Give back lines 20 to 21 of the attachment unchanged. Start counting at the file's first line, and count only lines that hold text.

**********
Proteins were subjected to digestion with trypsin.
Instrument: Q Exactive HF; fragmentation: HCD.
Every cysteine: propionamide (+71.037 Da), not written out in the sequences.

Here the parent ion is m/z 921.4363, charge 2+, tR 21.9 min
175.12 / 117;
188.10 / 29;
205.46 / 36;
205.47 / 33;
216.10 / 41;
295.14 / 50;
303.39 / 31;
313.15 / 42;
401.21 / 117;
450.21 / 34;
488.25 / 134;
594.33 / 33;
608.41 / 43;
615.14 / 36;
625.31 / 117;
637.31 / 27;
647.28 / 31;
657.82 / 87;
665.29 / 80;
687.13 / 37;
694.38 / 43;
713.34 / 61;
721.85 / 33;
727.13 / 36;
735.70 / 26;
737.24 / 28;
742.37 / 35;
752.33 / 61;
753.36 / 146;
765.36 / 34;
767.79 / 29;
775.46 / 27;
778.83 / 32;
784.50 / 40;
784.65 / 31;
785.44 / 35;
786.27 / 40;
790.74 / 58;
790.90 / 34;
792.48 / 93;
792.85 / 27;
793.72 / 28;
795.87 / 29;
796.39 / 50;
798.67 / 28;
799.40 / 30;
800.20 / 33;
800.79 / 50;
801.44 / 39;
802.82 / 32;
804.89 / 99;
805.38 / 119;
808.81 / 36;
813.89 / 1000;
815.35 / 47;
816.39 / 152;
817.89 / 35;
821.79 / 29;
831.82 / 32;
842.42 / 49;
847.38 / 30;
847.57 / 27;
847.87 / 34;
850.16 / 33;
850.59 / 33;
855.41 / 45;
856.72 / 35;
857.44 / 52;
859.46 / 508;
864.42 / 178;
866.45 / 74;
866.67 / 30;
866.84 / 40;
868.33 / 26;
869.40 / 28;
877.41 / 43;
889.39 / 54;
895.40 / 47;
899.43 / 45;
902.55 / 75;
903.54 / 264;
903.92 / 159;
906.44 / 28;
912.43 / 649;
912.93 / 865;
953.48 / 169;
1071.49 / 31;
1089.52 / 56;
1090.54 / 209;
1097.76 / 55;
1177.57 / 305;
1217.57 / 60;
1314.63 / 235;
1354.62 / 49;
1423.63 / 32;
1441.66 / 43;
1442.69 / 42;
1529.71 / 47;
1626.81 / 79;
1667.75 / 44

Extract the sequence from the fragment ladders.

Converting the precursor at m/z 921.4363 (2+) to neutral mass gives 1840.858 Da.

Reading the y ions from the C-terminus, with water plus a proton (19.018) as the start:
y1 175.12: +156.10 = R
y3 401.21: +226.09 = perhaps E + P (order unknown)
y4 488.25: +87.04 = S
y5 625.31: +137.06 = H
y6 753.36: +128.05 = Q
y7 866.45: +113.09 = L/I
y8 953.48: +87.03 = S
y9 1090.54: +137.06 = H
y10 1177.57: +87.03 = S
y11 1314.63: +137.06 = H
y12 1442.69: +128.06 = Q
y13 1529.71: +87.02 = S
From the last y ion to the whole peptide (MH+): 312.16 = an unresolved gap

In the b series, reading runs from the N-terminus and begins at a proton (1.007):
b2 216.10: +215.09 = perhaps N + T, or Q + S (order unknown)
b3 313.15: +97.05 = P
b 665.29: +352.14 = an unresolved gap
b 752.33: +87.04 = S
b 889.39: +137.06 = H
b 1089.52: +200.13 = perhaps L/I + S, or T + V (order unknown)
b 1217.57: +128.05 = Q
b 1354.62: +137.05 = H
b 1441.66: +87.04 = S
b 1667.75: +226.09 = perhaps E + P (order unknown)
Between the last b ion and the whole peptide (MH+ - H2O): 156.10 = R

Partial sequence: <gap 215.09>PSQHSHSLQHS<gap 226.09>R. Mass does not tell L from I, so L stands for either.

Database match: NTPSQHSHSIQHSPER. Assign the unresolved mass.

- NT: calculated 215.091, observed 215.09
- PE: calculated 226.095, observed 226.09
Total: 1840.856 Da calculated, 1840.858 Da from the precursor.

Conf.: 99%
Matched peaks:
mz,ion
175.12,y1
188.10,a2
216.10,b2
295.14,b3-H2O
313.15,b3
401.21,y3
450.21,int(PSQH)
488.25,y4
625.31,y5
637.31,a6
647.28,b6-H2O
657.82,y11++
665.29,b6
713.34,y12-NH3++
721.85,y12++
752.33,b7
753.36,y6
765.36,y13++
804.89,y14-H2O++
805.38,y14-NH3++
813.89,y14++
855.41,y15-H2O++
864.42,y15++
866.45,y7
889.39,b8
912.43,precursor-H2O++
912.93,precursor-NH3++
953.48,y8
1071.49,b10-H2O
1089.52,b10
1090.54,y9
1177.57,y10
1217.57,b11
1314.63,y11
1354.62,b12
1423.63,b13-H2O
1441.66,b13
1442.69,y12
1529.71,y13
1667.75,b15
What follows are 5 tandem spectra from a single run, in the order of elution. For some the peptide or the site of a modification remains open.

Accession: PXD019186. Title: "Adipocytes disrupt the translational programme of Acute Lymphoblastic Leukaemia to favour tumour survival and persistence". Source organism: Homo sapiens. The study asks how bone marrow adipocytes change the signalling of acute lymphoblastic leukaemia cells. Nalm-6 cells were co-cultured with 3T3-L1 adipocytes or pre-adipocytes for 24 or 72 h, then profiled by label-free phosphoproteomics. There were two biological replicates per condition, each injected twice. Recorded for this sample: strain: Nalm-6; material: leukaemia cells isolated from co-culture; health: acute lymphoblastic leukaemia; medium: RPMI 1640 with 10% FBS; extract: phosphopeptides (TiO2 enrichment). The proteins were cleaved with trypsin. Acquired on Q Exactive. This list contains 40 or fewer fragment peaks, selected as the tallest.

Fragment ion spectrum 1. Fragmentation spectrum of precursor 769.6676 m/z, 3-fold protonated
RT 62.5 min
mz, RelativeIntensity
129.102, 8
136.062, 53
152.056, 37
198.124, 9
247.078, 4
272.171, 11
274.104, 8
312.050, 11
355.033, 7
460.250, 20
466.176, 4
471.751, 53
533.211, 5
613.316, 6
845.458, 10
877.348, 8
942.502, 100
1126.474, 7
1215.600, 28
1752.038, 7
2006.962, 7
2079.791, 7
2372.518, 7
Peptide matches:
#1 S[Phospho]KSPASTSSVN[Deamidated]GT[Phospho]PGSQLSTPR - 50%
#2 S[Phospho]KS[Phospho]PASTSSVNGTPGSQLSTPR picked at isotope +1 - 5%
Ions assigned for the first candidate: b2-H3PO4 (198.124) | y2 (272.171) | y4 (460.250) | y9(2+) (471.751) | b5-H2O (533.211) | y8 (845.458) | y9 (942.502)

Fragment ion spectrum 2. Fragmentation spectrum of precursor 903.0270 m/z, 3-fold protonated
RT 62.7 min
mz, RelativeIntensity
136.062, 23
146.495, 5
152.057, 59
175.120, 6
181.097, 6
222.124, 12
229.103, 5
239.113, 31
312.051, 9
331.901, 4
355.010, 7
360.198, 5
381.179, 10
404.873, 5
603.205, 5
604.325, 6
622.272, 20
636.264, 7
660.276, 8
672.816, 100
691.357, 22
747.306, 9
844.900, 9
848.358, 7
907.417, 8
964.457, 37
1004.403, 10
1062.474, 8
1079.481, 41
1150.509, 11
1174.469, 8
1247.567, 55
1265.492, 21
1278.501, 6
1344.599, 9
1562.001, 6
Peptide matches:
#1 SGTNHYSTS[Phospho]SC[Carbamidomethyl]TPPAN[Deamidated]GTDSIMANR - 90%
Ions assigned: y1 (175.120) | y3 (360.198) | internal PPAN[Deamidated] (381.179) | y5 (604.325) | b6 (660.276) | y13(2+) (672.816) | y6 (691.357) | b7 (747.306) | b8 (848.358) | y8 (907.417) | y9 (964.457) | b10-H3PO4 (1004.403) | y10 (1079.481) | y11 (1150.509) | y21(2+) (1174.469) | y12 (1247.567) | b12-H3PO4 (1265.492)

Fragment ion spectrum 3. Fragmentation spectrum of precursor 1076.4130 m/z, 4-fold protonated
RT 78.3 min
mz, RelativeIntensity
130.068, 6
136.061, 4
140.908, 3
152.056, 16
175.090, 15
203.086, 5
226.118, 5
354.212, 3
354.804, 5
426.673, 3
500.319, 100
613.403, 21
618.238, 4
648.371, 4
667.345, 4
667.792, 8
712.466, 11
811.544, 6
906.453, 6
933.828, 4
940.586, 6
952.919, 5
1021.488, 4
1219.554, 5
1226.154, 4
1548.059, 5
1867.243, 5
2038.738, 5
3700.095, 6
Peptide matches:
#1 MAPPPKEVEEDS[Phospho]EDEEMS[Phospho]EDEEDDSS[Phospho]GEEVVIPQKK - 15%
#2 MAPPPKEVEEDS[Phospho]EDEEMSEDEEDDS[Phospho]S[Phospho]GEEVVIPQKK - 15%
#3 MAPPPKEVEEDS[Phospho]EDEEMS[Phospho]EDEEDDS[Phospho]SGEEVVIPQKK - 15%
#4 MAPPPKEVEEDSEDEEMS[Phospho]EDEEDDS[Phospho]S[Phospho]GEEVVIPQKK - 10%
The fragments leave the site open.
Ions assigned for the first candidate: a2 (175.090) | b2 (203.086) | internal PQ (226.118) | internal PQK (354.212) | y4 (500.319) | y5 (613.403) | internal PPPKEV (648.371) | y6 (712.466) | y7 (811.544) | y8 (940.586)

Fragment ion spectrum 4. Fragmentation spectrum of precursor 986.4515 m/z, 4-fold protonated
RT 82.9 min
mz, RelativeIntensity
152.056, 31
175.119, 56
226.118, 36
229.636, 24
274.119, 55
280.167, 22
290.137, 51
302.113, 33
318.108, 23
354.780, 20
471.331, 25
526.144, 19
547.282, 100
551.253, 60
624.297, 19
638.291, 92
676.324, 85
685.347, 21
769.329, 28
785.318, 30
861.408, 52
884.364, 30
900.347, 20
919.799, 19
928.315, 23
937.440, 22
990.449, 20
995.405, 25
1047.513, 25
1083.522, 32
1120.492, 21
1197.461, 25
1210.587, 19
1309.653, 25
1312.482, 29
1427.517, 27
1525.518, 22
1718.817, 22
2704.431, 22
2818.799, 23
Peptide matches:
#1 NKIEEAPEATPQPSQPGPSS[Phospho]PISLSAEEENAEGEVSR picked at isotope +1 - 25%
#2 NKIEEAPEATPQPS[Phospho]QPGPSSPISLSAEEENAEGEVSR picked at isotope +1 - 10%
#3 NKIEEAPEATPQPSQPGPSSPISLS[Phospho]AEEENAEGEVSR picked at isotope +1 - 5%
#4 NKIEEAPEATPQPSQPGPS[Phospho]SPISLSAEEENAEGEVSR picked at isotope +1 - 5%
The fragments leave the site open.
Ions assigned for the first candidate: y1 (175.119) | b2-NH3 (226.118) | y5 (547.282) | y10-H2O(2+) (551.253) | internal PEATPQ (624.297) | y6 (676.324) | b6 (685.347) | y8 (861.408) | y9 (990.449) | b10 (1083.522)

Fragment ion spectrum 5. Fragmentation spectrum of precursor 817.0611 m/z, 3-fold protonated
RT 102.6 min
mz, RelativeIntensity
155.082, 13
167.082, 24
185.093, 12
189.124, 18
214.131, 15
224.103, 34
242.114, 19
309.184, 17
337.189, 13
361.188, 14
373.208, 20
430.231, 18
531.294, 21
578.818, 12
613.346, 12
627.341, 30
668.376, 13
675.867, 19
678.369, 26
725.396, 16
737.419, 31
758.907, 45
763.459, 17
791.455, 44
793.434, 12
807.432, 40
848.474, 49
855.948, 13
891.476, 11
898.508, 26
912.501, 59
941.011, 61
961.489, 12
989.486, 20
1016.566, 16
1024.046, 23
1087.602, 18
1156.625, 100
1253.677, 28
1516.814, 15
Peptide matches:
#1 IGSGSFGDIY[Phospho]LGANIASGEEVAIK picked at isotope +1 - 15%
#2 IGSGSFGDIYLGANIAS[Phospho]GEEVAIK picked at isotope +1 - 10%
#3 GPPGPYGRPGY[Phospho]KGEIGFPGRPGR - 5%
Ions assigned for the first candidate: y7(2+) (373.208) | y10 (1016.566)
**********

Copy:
637.31 / 27;
647.28 / 31;